Do your days feel like one meeting after another … and another? And have you noticed how often people get bogged down in the same issues you talked about the last time you got together? And asked yourself “why are we going over the same ground again and again?”
Staying on track and positive
Somewhere between the positive intentions people start with and consensus on the best path forward, it’s easy to be sucked into an unproductive swamp that drains energy and time.
It’s probably true that ‘he who asks the questions controls the conversation.’ Though it seems equally true that ‘if people get you asking the wrong questions, they don’t have to worry about their answers.’
Keeping your feet dry
Asking the wrong questions can lead everyone into a quagmire of justification and finger pointing. We’ve all been there. So how can you keep meetings positive and focused on the outcome?
When you hear yourself asking a ‘why question’ like …
“Why did you do it this way?”
“Why didn’t they ask for help?”
“Why can’t marketing follow instructions?”
“Why don’t you _____?”
While those questions may explain how you got where you are, they also cause people to dig in and defend their positions, rather than finding a path forward.
Replace ‘why’ with ‘how’ or ‘what’ questions.
“How did you decide that?”
“How is that working for you?”
“What led you to that conclusion?”
You can soften any question by inserting “I’m curious,” “I’m wondering” or “Do you mind if I ask” as in “Do you mind if I ask how you decided to …?”
Answering a question with a question
What if you’re the target of a ‘why’ question?
Neutralize or redirect ‘why’ questions with a question of your own.
“How does answering that move us forward?” or
“Is this where we want to put our energy and attention?”
Searching for common ground
The more you challenge the validity of someones position, the more they will defend it. So use your questions as a ladder to something you can both agree on. Work on details only after you have identified a higher purpose, or a shared value.
First, acknowledge the other person’s position by pacing. Repeat back their words, beliefs and emotions.
“I sense you feel very strongly about ____________.”
“You believe that ___________.”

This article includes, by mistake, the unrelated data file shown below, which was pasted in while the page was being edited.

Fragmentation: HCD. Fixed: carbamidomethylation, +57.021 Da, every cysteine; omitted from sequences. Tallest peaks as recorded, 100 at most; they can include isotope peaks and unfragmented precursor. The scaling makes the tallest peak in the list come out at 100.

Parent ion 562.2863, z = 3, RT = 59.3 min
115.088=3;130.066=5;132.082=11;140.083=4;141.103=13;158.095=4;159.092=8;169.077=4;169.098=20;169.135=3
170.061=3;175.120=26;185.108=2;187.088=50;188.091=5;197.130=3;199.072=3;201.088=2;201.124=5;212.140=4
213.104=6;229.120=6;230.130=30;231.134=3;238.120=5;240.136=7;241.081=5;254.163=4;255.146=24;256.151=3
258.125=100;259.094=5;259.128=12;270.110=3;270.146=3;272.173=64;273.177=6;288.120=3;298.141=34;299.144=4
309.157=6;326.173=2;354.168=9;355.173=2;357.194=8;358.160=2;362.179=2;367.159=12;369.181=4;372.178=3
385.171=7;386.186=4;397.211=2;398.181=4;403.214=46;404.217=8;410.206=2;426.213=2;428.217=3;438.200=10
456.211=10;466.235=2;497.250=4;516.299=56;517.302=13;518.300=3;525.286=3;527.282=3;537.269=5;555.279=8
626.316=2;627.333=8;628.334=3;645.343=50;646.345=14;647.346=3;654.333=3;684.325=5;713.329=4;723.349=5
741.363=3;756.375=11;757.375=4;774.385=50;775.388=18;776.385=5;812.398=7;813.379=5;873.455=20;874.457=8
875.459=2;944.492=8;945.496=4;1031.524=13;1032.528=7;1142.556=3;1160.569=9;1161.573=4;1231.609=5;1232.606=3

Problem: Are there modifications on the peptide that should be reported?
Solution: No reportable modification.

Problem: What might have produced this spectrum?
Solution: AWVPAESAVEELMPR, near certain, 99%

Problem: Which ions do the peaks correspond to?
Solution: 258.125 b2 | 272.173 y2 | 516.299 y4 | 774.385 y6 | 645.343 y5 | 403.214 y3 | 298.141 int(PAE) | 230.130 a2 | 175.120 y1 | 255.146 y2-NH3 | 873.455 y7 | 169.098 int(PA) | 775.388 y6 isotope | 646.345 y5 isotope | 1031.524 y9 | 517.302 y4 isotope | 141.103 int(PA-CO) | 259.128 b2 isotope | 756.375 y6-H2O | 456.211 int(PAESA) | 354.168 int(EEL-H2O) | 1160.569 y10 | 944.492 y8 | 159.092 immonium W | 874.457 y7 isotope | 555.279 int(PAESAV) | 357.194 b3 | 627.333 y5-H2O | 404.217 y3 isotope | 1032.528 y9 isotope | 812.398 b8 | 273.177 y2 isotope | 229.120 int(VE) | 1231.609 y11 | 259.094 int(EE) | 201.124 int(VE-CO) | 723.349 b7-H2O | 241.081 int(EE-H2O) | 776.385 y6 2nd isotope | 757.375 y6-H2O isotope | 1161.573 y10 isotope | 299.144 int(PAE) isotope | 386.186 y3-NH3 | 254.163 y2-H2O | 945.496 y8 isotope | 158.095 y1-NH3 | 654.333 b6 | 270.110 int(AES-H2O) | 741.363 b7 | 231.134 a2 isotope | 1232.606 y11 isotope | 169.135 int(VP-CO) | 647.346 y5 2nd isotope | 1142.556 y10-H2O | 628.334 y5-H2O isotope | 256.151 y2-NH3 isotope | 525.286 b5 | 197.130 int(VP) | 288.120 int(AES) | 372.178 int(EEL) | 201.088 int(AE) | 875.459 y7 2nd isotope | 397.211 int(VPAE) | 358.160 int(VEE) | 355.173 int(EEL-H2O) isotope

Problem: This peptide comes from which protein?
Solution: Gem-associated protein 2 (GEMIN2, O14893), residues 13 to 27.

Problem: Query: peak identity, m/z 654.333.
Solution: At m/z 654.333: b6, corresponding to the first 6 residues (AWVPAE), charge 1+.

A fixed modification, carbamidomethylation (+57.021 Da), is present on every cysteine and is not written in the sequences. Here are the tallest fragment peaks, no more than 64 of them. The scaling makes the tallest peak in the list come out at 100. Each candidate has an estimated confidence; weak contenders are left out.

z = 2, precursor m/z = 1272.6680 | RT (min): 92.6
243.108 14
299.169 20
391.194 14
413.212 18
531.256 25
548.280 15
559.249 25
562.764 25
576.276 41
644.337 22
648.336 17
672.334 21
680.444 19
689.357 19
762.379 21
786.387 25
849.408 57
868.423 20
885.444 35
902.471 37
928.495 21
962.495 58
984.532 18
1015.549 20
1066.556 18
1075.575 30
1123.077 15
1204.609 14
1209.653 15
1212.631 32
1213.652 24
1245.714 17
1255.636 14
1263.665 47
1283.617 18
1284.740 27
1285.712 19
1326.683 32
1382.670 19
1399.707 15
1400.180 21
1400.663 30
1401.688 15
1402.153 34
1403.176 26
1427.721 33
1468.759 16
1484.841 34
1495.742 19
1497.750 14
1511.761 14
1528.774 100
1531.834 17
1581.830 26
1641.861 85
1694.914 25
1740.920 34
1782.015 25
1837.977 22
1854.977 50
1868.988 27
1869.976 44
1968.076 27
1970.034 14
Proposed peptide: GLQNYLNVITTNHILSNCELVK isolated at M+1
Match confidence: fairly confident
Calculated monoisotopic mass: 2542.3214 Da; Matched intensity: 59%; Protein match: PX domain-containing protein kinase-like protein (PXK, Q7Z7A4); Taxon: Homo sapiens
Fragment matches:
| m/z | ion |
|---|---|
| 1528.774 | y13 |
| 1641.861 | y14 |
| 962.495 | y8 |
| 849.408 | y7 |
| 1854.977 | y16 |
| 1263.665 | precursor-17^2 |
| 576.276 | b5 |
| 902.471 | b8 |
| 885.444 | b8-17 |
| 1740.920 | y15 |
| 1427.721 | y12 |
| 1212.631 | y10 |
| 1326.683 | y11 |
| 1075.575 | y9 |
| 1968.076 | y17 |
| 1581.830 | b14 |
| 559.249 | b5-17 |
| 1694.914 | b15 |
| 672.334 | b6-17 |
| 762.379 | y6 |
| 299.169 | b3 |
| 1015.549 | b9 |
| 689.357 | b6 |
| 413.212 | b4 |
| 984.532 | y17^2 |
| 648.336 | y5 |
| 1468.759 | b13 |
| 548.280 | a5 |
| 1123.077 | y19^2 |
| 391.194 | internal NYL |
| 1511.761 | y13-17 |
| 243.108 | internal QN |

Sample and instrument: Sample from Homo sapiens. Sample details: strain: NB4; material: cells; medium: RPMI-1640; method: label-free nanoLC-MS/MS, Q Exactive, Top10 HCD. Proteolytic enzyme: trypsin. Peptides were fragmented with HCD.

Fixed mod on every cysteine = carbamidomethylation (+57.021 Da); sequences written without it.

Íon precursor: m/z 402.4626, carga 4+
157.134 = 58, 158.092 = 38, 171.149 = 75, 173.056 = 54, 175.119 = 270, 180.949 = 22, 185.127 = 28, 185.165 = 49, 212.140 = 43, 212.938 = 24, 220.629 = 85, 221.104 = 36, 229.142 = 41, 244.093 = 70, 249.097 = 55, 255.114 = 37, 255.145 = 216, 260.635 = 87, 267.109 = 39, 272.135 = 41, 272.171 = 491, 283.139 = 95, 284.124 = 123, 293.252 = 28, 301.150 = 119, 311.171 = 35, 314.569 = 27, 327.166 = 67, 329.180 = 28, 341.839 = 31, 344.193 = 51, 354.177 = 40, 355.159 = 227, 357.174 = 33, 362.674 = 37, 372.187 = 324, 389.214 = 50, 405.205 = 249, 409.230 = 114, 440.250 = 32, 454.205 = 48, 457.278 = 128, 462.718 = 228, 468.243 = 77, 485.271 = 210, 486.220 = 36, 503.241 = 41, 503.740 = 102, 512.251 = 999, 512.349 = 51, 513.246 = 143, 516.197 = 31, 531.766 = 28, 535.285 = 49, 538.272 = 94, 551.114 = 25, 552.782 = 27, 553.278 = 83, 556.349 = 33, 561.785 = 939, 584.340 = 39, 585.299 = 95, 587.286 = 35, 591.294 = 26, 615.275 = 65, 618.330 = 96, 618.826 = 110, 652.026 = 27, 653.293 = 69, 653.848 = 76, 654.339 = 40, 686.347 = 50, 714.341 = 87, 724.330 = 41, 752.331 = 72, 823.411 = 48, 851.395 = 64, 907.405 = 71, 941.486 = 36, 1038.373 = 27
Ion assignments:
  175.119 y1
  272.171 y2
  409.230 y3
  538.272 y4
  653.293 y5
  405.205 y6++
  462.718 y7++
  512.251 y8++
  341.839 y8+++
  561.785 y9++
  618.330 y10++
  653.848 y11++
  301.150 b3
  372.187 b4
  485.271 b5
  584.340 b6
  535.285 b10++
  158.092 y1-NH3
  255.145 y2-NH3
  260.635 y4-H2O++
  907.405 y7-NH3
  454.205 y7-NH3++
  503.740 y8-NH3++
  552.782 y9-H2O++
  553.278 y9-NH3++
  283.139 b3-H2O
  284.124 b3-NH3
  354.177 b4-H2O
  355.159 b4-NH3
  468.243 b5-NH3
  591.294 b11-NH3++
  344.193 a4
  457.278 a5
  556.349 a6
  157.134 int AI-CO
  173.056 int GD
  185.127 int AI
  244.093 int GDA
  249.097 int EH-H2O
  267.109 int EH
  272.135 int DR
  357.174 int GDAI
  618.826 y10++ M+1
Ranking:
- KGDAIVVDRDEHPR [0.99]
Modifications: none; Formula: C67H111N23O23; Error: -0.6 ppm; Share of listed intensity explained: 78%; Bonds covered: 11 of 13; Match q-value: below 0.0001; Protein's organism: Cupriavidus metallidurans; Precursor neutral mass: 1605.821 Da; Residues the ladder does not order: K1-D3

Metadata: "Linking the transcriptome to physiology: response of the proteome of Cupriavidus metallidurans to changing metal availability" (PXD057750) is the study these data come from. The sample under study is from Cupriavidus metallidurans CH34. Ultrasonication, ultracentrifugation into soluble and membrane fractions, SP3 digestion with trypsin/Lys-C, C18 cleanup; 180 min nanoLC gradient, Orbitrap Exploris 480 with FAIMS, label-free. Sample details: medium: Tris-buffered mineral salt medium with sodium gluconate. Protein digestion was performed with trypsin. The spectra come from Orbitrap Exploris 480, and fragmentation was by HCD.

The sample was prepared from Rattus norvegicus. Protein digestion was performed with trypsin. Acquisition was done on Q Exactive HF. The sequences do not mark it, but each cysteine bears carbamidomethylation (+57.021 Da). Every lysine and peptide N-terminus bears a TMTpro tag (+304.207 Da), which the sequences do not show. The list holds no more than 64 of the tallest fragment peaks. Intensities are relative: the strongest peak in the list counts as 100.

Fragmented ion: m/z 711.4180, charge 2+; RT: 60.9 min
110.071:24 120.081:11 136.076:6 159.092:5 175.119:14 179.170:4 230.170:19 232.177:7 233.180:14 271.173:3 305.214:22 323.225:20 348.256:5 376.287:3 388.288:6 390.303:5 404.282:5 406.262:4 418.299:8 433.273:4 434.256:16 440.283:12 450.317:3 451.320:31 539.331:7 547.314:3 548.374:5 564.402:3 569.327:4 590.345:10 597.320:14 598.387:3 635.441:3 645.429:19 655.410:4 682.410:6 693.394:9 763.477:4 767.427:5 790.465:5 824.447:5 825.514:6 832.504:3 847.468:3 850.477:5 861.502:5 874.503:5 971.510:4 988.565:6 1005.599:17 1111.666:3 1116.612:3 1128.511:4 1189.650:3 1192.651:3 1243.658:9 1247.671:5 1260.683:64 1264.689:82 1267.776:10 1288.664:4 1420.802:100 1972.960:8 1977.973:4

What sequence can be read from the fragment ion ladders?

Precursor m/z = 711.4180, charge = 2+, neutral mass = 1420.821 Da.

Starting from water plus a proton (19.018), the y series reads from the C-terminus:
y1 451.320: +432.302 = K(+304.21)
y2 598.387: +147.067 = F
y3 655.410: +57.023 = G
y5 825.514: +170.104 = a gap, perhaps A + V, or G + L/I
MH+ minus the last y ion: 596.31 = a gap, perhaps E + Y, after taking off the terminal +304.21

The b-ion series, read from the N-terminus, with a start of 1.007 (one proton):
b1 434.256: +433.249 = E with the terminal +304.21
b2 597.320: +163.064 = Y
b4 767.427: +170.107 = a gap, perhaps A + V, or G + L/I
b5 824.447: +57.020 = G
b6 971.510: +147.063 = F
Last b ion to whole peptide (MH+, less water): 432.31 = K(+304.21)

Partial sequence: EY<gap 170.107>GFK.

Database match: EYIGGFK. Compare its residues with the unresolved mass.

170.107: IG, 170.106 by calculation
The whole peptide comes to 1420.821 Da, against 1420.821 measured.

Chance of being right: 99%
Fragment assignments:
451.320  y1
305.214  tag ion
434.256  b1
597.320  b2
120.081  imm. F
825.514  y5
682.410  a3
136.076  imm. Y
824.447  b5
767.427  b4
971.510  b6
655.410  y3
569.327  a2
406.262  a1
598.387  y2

“So it’s important for you that we ________”
Then shift the focus from the specifics of a situation to a bigger picture of what they want to achieve. The value or purpose behind their position will generally be a more inclusive outcome.
“How is that important for you?”
“What is important for you about that?”
“What will this do for you?”
“What is your intention?”
“How does that move us towards our outcome to ____?”
When you’re in a swamp stop digging
If you find yourself sinking, you can cut your losses with questions like these.
“What do we have to do to make things more the way we want them to be?”
“Is there anything we can do about _____ right now?”
“If so, what is the first step we will take?”
“If not, how can we accept/make peace with what we cannot change?”
“If we have to go through this anyway, what can we learn/get out of it?”
“What are we willing to stop doing/give up in order to get ____ more the way we want it?”
Remember the power of expectations
If people think a solution is unreachable, their efforts will reflect it!
Create positive expectations using ‘so far’ and ‘yet.’
As in ‘we haven’t figured it out yet’ or ‘so far we haven’t found the solution.’
Heads up – memory is imperfect
People do forget, delete or distort information. And sometimes the players change. So it’s a good idea to keep a record of commitments to close the gap. Use a flip chart and record rshared information and commitments.
“We can _____ if you _____ by this date.”
Keep the chart visible and current with the dates commitments were actually met and use when players change and/or delete or distort the facts.